Once at the bargaining table however, the developer could ask for — and get — top dollar, brokers claim. Asking rents in the first quarter averaged $9.14 per square foot, a 3.6 percent year-over-year increase, according to CBRE.
“A lot of these landlords are holding out for higher rents and getting it,” O’Loughlin said. Soaring land costs are contributing to rising rents, he added. When land runs out, development is expected to go vertical, pushing costs and rents higher and higher.
Rents are also still rising due to mounting construction labor and materials costs. “The deal terms have to be adjusted accordingly to what today’s labor costs are and construction materials,” Bosch of JLL said.
Ed Easton, chairman of the Easton Group, agreed that the demand is there for new industrial development, but he’s cautious due to the dwindling land supply. “We have assignments to find space that we can’t find,” he said.
His company plans to deliver more than 400,000 square feet of spec industrial space this year. “I don’t think you’ll see nearly as much built in 2019 as you’ve seen in 2017 and 2018,” he said, citing the rising construction costs and land scarcity.
A new normal
Brian Smith of JLL said South Florida’s “frothy and hyperactive” industrial market has been developing over the last five years. “I’m not sure this is a ‘hot market.’ I think it’s a new normal,” he said.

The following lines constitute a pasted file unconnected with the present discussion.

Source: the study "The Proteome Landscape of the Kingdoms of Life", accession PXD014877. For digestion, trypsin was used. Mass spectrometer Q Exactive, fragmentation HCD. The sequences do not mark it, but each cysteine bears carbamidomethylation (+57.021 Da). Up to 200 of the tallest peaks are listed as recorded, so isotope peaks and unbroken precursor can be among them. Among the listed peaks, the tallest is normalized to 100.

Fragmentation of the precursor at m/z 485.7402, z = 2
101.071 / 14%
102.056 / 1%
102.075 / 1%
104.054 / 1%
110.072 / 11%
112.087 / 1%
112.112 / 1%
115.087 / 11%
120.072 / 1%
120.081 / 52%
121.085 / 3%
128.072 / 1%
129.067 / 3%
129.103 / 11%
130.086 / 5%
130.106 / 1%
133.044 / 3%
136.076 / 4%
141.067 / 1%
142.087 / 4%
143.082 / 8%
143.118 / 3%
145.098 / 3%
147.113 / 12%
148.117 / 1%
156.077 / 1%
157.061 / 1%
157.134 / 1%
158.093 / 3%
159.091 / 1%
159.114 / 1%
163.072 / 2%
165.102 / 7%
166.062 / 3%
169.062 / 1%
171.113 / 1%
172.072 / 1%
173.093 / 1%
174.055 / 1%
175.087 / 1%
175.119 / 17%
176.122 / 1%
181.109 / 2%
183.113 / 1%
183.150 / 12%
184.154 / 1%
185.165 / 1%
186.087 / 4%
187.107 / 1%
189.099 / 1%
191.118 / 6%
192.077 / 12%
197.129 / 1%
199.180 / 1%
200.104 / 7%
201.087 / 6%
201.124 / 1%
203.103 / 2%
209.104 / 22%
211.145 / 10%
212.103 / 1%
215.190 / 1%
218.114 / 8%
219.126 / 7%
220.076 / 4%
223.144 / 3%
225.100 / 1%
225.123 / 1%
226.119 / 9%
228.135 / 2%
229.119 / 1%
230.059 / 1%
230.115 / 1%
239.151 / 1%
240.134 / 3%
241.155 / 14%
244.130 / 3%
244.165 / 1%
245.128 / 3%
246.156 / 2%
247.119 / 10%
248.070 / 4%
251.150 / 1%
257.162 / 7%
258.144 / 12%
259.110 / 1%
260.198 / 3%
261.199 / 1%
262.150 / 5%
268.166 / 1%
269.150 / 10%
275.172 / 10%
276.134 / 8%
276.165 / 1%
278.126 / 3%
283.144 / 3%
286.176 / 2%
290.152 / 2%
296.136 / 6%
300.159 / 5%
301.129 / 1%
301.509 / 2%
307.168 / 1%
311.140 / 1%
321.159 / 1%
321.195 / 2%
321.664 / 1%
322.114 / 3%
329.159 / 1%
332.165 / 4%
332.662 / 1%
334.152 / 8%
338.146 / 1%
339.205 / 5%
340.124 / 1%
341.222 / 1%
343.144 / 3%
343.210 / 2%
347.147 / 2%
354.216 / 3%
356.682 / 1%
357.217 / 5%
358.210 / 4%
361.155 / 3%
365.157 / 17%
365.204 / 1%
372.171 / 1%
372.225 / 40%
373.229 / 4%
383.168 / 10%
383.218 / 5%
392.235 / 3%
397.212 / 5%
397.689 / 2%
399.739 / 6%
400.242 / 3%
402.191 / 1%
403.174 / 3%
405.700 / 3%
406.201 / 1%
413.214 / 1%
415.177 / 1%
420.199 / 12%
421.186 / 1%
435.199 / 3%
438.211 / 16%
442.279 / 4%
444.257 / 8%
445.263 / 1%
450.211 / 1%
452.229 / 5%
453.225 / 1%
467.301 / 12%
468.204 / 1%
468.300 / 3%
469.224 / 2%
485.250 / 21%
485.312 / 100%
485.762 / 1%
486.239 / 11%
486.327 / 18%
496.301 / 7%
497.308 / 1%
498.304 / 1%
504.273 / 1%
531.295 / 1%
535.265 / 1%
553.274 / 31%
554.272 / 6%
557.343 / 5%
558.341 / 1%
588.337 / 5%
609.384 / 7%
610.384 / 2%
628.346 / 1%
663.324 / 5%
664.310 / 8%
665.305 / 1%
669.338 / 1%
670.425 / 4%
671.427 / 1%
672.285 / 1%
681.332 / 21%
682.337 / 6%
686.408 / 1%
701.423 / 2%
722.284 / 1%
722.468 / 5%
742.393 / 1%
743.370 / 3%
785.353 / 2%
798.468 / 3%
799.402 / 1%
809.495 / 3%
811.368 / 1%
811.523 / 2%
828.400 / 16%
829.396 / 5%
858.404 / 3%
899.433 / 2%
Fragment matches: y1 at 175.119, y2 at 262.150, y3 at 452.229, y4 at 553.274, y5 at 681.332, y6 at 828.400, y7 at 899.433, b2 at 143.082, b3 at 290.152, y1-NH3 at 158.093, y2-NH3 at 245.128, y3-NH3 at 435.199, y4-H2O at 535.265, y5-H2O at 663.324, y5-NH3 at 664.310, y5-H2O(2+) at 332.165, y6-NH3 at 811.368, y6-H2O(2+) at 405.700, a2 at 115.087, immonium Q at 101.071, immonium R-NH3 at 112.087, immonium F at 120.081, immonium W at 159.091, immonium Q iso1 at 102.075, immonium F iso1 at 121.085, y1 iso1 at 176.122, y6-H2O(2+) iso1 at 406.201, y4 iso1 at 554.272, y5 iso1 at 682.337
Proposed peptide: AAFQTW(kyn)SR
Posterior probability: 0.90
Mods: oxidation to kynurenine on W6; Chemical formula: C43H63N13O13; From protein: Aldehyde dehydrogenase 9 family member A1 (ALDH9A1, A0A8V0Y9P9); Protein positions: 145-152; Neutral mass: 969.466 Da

“If you compare Miami to Seattle, northern New Jersey and maybe Oakland, we’re still a minimum of 30 percent cheaper than any of those,” he added.
Industrial real estate is increasingly the favorite investment choice of pension fund advisers and private equity firms like Prologis, which “all have huge pockets of money to buy in South Florida,” according to Steve Wasserman of Colliers International South Florida.
Cap rates are still falling as rents for new investment-grade space continue rising.
Countyline Corporate Park, a multiphase 8 million-square-foot industrial park being developed by Flagler Global Logistics, has attracted multiple buyers, sources said. Flagler assembled the 95-acre site in Hialeah in 2005 for a combined $38.3 million. The first phase of Countyline is expected to trade for nearly $200 million.
Institutional players are betting big on the last mile of delivery, paying top dollar for older warehouses near major highways, airports and ports in order to knock them down and build big new warehouses, Wasserman said.
Investors are also competing with national apartment developers that have run out of land.
Lincoln Property Company, a multifamily developer based in Dallas, paid $27.4 million for the Miami International Logistics Center, a nearly 60-year-old industrial property, in June 2017. Lincoln paid more than double the previous 2013 sale price for the warehouses, which will likely be demolished and replaced with apartments.
South Florida has seen the growth of nearly all kinds of industrial users. In June, the Mandich family’s investment group launched its own brokerage with former Cornerstone International Realty broker George Smith, focusing on cold storage, a growing segment of the market due to South Florida’s abundance of agricultural products and proximity to major ports and airports as well as Latin America.
“There’s always a certain point where [the market] could slow up,” said Walter Byrd of Transwestern. “We just don’t see it over the next couple of years.”